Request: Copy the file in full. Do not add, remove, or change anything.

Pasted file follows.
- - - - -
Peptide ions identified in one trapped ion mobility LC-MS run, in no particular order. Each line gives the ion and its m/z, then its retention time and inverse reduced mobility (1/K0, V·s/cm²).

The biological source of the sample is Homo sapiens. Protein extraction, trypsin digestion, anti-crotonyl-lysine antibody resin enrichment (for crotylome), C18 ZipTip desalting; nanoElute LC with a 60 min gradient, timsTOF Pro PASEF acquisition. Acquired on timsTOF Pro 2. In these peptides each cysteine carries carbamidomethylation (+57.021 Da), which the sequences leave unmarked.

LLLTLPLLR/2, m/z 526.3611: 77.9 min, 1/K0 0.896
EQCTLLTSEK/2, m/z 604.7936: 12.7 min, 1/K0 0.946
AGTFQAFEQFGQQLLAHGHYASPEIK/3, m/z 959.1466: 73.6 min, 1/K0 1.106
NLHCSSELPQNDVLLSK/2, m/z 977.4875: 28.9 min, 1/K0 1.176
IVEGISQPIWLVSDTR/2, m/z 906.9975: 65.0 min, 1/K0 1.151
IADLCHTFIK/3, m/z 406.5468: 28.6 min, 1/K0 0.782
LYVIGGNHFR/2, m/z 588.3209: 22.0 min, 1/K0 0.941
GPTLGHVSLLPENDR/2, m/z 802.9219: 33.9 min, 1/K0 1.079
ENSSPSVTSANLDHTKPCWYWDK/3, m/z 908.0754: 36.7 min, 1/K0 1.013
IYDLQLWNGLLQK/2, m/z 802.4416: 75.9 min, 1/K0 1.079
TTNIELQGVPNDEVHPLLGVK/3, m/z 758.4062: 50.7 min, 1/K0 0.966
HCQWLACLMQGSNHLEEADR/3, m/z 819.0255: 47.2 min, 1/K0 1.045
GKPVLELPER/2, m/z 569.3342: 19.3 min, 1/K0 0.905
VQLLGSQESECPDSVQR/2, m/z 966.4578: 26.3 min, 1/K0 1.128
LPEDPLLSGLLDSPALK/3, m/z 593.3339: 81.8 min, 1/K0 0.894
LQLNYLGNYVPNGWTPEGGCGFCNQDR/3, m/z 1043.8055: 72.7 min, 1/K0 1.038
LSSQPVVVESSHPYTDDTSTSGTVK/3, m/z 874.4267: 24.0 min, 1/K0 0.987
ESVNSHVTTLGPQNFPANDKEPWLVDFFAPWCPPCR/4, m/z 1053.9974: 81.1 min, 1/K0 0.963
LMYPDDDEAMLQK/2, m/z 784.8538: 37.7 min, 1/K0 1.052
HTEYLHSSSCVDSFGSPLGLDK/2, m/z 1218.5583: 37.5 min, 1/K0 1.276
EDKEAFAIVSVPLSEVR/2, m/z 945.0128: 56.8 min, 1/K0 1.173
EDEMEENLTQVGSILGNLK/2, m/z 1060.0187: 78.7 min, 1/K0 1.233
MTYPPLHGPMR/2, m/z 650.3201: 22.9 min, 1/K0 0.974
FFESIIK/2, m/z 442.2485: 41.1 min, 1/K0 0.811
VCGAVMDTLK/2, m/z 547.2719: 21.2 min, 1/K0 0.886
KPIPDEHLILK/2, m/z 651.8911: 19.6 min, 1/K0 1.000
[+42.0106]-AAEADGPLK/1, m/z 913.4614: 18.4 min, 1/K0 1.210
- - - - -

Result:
Peptide ions identified in one trapped ion mobility LC-MS run, in no particular order. Each line gives the ion and its m/z, then its retention time and inverse reduced mobility (1/K0, V·s/cm²).

The biological source of the sample is Homo sapiens. Protein extraction, trypsin digestion, anti-crotonyl-lysine antibody resin enrichment (for crotylome), C18 ZipTip desalting; nanoElute LC with a 60 min gradient, timsTOF Pro PASEF acquisition. Acquired on timsTOF Pro 2. In these peptides each cysteine carries carbamidomethylation (+57.021 Da), which the sequences leave unmarked.

LLLTLPLLR/2, m/z 526.3611: 77.9 min, 1/K0 0.896
EQCTLLTSEK/2, m/z 604.7936: 12.7 min, 1/K0 0.946
AGTFQAFEQFGQQLLAHGHYASPEIK/3, m/z 959.1466: 73.6 min, 1/K0 1.106
NLHCSSELPQNDVLLSK/2, m/z 977.4875: 28.9 min, 1/K0 1.176
IVEGISQPIWLVSDTR/2, m/z 906.9975: 65.0 min, 1/K0 1.151
IADLCHTFIK/3, m/z 406.5468: 28.6 min, 1/K0 0.782
LYVIGGNHFR/2, m/z 588.3209: 22.0 min, 1/K0 0.941
GPTLGHVSLLPENDR/2, m/z 802.9219: 33.9 min, 1/K0 1.079
ENSSPSVTSANLDHTKPCWYWDK/3, m/z 908.0754: 36.7 min, 1/K0 1.013
IYDLQLWNGLLQK/2, m/z 802.4416: 75.9 min, 1/K0 1.079
TTNIELQGVPNDEVHPLLGVK/3, m/z 758.4062: 50.7 min, 1/K0 0.966
HCQWLACLMQGSNHLEEADR/3, m/z 819.0255: 47.2 min, 1/K0 1.045
GKPVLELPER/2, m/z 569.3342: 19.3 min, 1/K0 0.905
VQLLGSQESECPDSVQR/2, m/z 966.4578: 26.3 min, 1/K0 1.128
LPEDPLLSGLLDSPALK/3, m/z 593.3339: 81.8 min, 1/K0 0.894
LQLNYLGNYVPNGWTPEGGCGFCNQDR/3, m/z 1043.8055: 72.7 min, 1/K0 1.038
LSSQPVVVESSHPYTDDTSTSGTVK/3, m/z 874.4267: 24.0 min, 1/K0 0.987
ESVNSHVTTLGPQNFPANDKEPWLVDFFAPWCPPCR/4, m/z 1053.9974: 81.1 min, 1/K0 0.963
LMYPDDDEAMLQK/2, m/z 784.8538: 37.7 min, 1/K0 1.052
HTEYLHSSSCVDSFGSPLGLDK/2, m/z 1218.5583: 37.5 min, 1/K0 1.276
EDKEAFAIVSVPLSEVR/2, m/z 945.0128: 56.8 min, 1/K0 1.173
EDEMEENLTQVGSILGNLK/2, m/z 1060.0187: 78.7 min, 1/K0 1.233
MTYPPLHGPMR/2, m/z 650.3201: 22.9 min, 1/K0 0.974
FFESIIK/2, m/z 442.2485: 41.1 min, 1/K0 0.811
VCGAVMDTLK/2, m/z 547.2719: 21.2 min, 1/K0 0.886
KPIPDEHLILK/2, m/z 651.8911: 19.6 min, 1/K0 1.000
[+42.0106]-AAEADGPLK/1, m/z 913.4614: 18.4 min, 1/K0 1.210